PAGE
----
Wednesday, November 1, 2017

Transportation and Traffic

The traffic was horrendous in all of the cities. In Bangkok it was cars and in the cities in Vietnam and Cambodia it was motor bikes and bicycles. There seemed to be no rhyme or reason to traffic patterns. They drove on both side of the street. Although traffic lights were obeyed, they were few and far between. Stop signs were just for decoration and when you came to an intersection everyone just kept going, zooming around each other and beeping horns. Crossing the street was quite an adventure. We were told not to stop once we started crossing. The cyclists knew to weave around you, but if you stopped it just screwed everyone up. There are over 10,000 traffic fatalities each year.

Women still carry loads on balanced pole on this very quiet street..

This was a large four-seater tuk-tuk which you could rent by the hour for $10. It took us all around Phnom Pen, stopping where we wanted and waiting for us to return. It was quite comfy and a good way to see the area. It was pulled by a motor scooter. There were also two seater tuk-tuks.

We were surprised to see Halloween decorations for sale.

There were many vendors with all of their wares piled onto the backs of bicycles This woman had cleaning supplies.

Notice the man in the distance with his heavy load of blankets.

On a farm we had visited was this man riding a bicycle with a load of something he had picked.

Even monks got along on motor bikes. Note people  talking on their phones and texting.

This is a picture of a picture in one of the museums. His heavy load is certainly impressive.

We often saw families on one bike, sometimes two children with their parents. I tried unsuccessfully to get a good shot of the young women who were usually covered from head to toe in clothing....socks, long pants, long sleeved tops with hoods, gloves, masks that covered most of their face and helmets. This was in stifling heat, but they wanted to protect their skin from the sun. Being tan is not a good thing; they wanted to be as white as possible. Sometimes the masks were just surgical masks, but often they were fancy masks made of floral prints or faux Burberry plaid. In the cities they often had on high heel shoes. This picture was taken in the country, thus the flip-flop sandals.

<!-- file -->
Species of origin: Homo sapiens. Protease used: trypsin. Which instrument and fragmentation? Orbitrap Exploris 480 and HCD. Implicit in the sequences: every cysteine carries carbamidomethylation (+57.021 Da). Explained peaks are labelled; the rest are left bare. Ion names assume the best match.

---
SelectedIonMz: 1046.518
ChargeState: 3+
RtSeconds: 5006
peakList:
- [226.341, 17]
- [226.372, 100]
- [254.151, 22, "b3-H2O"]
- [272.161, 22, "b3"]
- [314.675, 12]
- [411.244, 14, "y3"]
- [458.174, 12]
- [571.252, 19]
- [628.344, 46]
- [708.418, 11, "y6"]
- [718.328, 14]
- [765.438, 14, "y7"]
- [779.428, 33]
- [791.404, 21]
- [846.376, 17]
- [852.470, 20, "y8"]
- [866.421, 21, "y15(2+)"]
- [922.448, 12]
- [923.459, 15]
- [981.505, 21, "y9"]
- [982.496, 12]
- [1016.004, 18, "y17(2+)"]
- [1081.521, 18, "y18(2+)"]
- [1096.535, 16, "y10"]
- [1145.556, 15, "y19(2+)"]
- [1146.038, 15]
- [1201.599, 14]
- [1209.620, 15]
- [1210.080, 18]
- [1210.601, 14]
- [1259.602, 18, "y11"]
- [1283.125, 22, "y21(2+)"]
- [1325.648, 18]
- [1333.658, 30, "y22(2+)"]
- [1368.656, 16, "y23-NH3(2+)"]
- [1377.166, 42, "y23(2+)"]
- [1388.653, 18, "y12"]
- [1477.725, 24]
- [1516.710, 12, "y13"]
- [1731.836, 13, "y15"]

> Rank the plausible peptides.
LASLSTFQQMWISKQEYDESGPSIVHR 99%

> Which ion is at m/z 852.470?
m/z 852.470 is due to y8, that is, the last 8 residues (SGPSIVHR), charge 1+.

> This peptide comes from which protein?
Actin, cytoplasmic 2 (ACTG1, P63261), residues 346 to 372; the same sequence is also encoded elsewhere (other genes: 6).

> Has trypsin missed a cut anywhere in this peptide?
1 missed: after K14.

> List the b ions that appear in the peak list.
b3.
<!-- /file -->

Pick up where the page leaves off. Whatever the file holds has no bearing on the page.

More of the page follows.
I never did get a good picture of the mayhem in Saigon, but this t-shrt is a perfect rendition. Also visible were the tangles of electrical wires overhead.

These elephants were outside a temple that we visited. There wasn't time to take a ride then but a few people went back on their own later in the day for a ride. Not me.

Claire and I out for a brief ride in these bicycle driven rickshaws. We were glad it was brief because they were very uncomfortable. The hats we are wearing are Cambodian and were given as gifts in our rooms. We were told not to wear the Vietnamese conical hats we were given previously because the Cambodians don't like the Vietnamese. Who knew?
Anyway we left both hats behind, no way to pack them and I don't wear hats. They usually just make me hotter. Some people, however did save them and were wearing them in the airport for the ride home. Quite a sight to behold.

Please come back, lots more to show. A different theme the next time. Be sure to click for bigger views.

1 comment:

Sarah said...

The traffic mayhem reminded me our my trip to India! And the noise!